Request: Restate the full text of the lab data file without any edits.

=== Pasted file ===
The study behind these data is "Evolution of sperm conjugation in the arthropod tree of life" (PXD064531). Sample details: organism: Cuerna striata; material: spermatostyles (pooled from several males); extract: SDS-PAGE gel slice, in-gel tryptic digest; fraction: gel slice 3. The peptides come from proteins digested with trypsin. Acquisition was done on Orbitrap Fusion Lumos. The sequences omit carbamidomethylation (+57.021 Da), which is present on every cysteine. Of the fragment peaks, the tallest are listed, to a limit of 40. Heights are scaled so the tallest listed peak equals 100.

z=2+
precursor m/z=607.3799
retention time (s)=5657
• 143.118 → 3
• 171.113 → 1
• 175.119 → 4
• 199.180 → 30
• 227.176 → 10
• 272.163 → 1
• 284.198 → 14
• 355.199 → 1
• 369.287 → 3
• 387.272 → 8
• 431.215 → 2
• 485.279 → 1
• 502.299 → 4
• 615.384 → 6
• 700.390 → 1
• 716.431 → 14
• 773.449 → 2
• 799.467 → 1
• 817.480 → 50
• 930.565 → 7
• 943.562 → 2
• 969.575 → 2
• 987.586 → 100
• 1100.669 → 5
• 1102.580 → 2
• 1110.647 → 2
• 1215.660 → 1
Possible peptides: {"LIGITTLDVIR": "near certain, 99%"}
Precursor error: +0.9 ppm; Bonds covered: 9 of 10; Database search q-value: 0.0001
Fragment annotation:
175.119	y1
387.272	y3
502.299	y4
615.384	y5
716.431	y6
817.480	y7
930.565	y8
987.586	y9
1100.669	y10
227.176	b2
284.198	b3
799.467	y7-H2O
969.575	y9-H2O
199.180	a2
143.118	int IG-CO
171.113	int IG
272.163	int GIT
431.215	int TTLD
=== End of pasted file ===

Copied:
The study behind these data is "Evolution of sperm conjugation in the arthropod tree of life" (PXD064531). Sample details: organism: Cuerna striata; material: spermatostyles (pooled from several males); extract: SDS-PAGE gel slice, in-gel tryptic digest; fraction: gel slice 3. The peptides come from proteins digested with trypsin. Acquisition was done on Orbitrap Fusion Lumos. The sequences omit carbamidomethylation (+57.021 Da), which is present on every cysteine. Of the fragment peaks, the tallest are listed, to a limit of 40. Heights are scaled so the tallest listed peak equals 100.

z=2+
precursor m/z=607.3799
retention time (s)=5657
• 143.118 → 3
• 171.113 → 1
• 175.119 → 4
• 199.180 → 30
• 227.176 → 10
• 272.163 → 1
• 284.198 → 14
• 355.199 → 1
• 369.287 → 3
• 387.272 → 8
• 431.215 → 2
• 485.279 → 1
• 502.299 → 4
• 615.384 → 6
• 700.390 → 1
• 716.431 → 14
• 773.449 → 2
• 799.467 → 1
• 817.480 → 50
• 930.565 → 7
• 943.562 → 2
• 969.575 → 2
• 987.586 → 100
• 1100.669 → 5
• 1102.580 → 2
• 1110.647 → 2
• 1215.660 → 1
Possible peptides: {"LIGITTLDVIR": "near certain, 99%"}
Precursor error: +0.9 ppm; Bonds covered: 9 of 10; Database search q-value: 0.0001
Fragment annotation:
175.119	y1
387.272	y3
502.299	y4
615.384	y5
716.431	y6
817.480	y7
930.565	y8
987.586	y9
1100.669	y10
227.176	b2
284.198	b3
799.467	y7-H2O
969.575	y9-H2O
199.180	a2
143.118	int IG-CO
171.113	int IG
272.163	int GIT
431.215	int TTLD